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Entrepreneur pries open doors to launch designer fragrance Business Scents

THE BALTIMORE SUN

To the people who told Cynthia Jerry that she would never make it -- and there were many -- get a whiff of what's happening now.

The steadfast, determined Ms. Jerry has managed to crack the highly competitive, big-name, major-bucks perfume business with a new fragrance line. It's called TIV. And Ms. Jerry convinced a major department store -- Hecht's -- to sell it.

So now this African-American woman from Olney is right up there next to the big boys. TIV is prominently displayed next to the likes of Calvin Klein, Chanel and Estee Lauder at 10 stores in Maryland, Washington and Virginia. And Hecht's plans to introduce it at another 20 stores by the end of April.

This is no overnight success story. Ms. Jerry banged on doors for 14 years before reaching this point.

"I was never able to get a bank loan. Never able to get a private investor," she says. "No one believed it could be done. No one really believed an African-American woman could do it."

But she wasn't about to be dismissed.

Though her line is new to the American market, Ms. Jerry is no neophyte when it comes to fragrances. She's been in the fashion and beauty business for about 20 years and held high-powered jobs with Essence magazine and Estee Lauder cosmetics. Along the way, she married, had a son, now 13, got divorced and married again.

Through it all, Ms. Jerry's goals didn't waver. She knew what she wanted: her own business.

"I can remember when I was a little girl and my mother would take me downtown," she recalls. "I would see business people rushing here and there and scurrying about. And I thought I wanted to be in business. And, I remember thinking that I wanted to have my own business."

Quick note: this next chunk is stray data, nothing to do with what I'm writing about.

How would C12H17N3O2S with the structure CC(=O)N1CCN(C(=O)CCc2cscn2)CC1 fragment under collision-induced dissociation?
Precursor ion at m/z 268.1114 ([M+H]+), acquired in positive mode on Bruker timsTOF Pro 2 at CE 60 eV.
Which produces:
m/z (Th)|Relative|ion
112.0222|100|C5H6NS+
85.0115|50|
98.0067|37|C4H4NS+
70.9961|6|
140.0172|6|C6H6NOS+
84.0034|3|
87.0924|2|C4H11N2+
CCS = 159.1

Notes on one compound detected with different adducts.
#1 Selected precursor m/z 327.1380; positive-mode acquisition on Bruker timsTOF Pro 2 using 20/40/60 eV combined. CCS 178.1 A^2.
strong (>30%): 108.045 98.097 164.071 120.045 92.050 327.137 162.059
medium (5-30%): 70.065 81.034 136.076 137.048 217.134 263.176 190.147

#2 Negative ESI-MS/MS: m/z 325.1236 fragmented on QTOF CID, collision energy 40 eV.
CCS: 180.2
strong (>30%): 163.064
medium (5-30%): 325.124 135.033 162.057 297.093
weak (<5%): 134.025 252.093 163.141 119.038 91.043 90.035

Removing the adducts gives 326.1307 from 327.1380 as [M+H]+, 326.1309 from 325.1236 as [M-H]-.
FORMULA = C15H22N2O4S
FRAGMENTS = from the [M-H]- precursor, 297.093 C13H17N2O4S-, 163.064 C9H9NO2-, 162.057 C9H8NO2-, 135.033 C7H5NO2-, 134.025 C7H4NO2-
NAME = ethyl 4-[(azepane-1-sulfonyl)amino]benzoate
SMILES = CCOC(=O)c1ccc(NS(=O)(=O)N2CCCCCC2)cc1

Except for those memories, Ms. Jerry isn't quite sure how she developed the soul of an entrepreneur. She grew up in Pittsburgh, the daughter of a minister and a homemaker. But no one in her close circle of family and friends owned a business.

"I really didn't come from a family that was driven," Ms. Jerry says. "And you didn't dare talk to friends about starting your own business. They would look at you as if you were trying to reach too high."

Ms. Jerry didn't go the college route, though she later took classes at night. Tall and attractive, she enrolled in modeling school after graduating from high school and became a licensed instructor there.

It was the first rung on a long ladder Ms. Jerry would climb in the beauty and fashion industry. Soon, she was hired by Kaufmann's department store in Pittsburgh as a fashion training coordinator.

A few years later, Ms. Jerry was promoted and transferred to Cleveland to become fashion director for the May Company stores. In 1974, she became director of fashion and beauty marketing for Essence magazine.

After about three years at Essence, the Estee Lauder company tapped Ms. Jerry as marketing director for its fragrance division. It was there that she learned the inner workings of the perfume business.

By 1980, she'd learned enough to strike out on her own.

Her New York-based fragrance marketing and consulting company was called Cynthia Jerry International. CJI had a wide range of clients in the fashion and beauty industry, including fragrance manufacturers and a business that operated beauty salons in department stores.

Ms. Jerry got the money to start the business by literally selling the roof over her head.

"While I was an executive for Estee Lauder, I had bought an apartment," she explains. "I raised the money to start my own company by selling my apartment."

The same year she began developing TIV, which takes its name from a wood sculpture done by the TIV tribe in northern Nigeria.

"I knew the florals that I wanted," she says. "I knew what I thought could be combined. I knew I wanted all natural ingredients."

With this in mind, she went searching for a company that could create her fragrance. "There are companies that are essential oil companies," she says. "They have the equipment and the staff to literally put your fragrance together from a molecular structure."

The company came up with about six different versions. "I would test, try it, and then go back and say these three are close to what I want but I would like you to increase the dynamics of the jasmine or something else," she says.

Though Ms. Jerry is wary about giving away any trade secrets, she says the fragrance is a blend of jasmine, with a touch of rose Bulgarian, shades of myrrh and frankincense. It's a light, but long-lasting, flowery scent with just a whisper of musk.